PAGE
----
I first discovered this type of pincushion over at Lily's Quilts. Yet, I couldn't find a tutorial for it, so I figured I'd document my process along the way in the hopes of helping others who wanted to make one.
While I am calling this a tutorial, I'm not going to walk you through the entire process from start to finish...think of this as a "Ride-Along" instead. So, let's get started.
This pincushion is based off of a soccerball; which if you look closely you'll notice both hexagon (6-sided) and pentagon (5-sided) shapes. When you mix both of these shapes in a certain manner, it automatically starts "folding-in" on itself and creating a rounded shape.
If you are not familiar with English Paper Piecing and/or making hexagons, I would encourage you to Google "Hexagon Paper Piecing". There are tons of demonstrations and directions out there.
In order to get the shapes, you'll need to find a template, create your own, or use the one here which I created. The important thing is that the sides of the pentagons and hexagons must be the same length, otherwise it won't work. This template I created isn't 100% perfect; but darn near close and is what I used to make my pincushion which measures approx. 4" tall.
I would encourage you to print the templates on cardstock; but I imagine regular paper might work too.
Now let's cut out the shapes. You'll need 12 pentagons and 20 hexagons. The template includes extra.
Now collect several scraps of fabric and start covering the shapes. Again if you don't know how to do this, make sure you Google "Hexagon Paper Piecing".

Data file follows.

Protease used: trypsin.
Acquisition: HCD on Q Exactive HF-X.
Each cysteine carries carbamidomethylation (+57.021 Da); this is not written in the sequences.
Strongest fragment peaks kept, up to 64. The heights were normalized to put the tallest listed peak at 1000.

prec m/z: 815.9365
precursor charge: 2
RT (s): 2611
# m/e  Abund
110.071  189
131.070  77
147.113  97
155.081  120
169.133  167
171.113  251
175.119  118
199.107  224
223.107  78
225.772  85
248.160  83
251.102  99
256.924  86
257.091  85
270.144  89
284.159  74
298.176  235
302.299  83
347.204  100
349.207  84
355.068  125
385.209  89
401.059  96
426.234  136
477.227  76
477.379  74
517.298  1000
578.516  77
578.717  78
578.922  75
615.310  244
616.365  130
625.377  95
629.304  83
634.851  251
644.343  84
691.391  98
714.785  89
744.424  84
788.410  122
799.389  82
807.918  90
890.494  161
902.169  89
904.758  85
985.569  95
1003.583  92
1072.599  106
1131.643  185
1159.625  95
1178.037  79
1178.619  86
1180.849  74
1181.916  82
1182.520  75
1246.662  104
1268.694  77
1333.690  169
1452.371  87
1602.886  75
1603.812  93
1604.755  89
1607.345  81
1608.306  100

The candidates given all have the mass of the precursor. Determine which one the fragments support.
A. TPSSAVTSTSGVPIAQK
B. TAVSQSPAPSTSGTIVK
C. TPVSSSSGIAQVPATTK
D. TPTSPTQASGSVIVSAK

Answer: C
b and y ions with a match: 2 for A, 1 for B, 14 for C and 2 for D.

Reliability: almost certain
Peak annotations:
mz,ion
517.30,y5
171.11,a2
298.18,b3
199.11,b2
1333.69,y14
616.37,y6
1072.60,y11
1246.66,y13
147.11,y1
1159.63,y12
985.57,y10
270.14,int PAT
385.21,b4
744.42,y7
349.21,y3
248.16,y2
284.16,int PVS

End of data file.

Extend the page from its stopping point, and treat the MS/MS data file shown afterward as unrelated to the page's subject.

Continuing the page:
Don't these look pretty. Let's "set" the shape, by gently pressing with an iron.
As I mentioned earlier, in order for this to work the shapes need to follow a pattern. Remember that you are essentially making a FLOWER shape at all times with a pentagon in the center, surrounded by 5 hexagons.
Now that you've done this, let's continue adding shapes to this base remembering that you want a pentagon surrounded by hexagons. One additional point to remember is that the hexagons along the sides will be shared between two "flowers". Check out the pic below to see what I mean.
Just keep adding on and you'll notice that "walls" start to be built and a ball is beginning to take shape.
You'll also notice that you are building this from the inside out, meaning that the right side of the fabric is inside. I found that it's easier to whipstitch from the back or wrong side of the fabric when it is on the outside of the ball.
Eventually it starts looking like this and might be getting harder to get your fingers inside. Let's start removing some of the paper pieces so it doesn't get too stiff and hard to manage. A word of advise, don't remove paper from any piece that does not have all it's sides whipstitched to another piece.
Once you have closed up all but the last few seams, Stop.
Let's carefully turn this pincushion inside out and admire your work. See, I told you it looks like a Soccer ball.
Find your favorite stuffing and carefully stuff this ball until it holds it's shape and is somewhat firm.
Now, this part was a little tricky for me; because as you'll quickly realize you still have some paper pieces inside the last few shapes. Carefully unpick the basting stitch, remove the paper and try to reshape the fabric into it's hexagon and pentagon shape. Let's finish whipstitching all remaining seams being careful to not distort the fabric. **Mine got a little distorted; it happens and will get better with practice**
Clip the loose threads and admire your work.
Thanks for riding along on this experiment of mine.
One last pic. Here's the lovely little mess that I made.
Thanks for visiting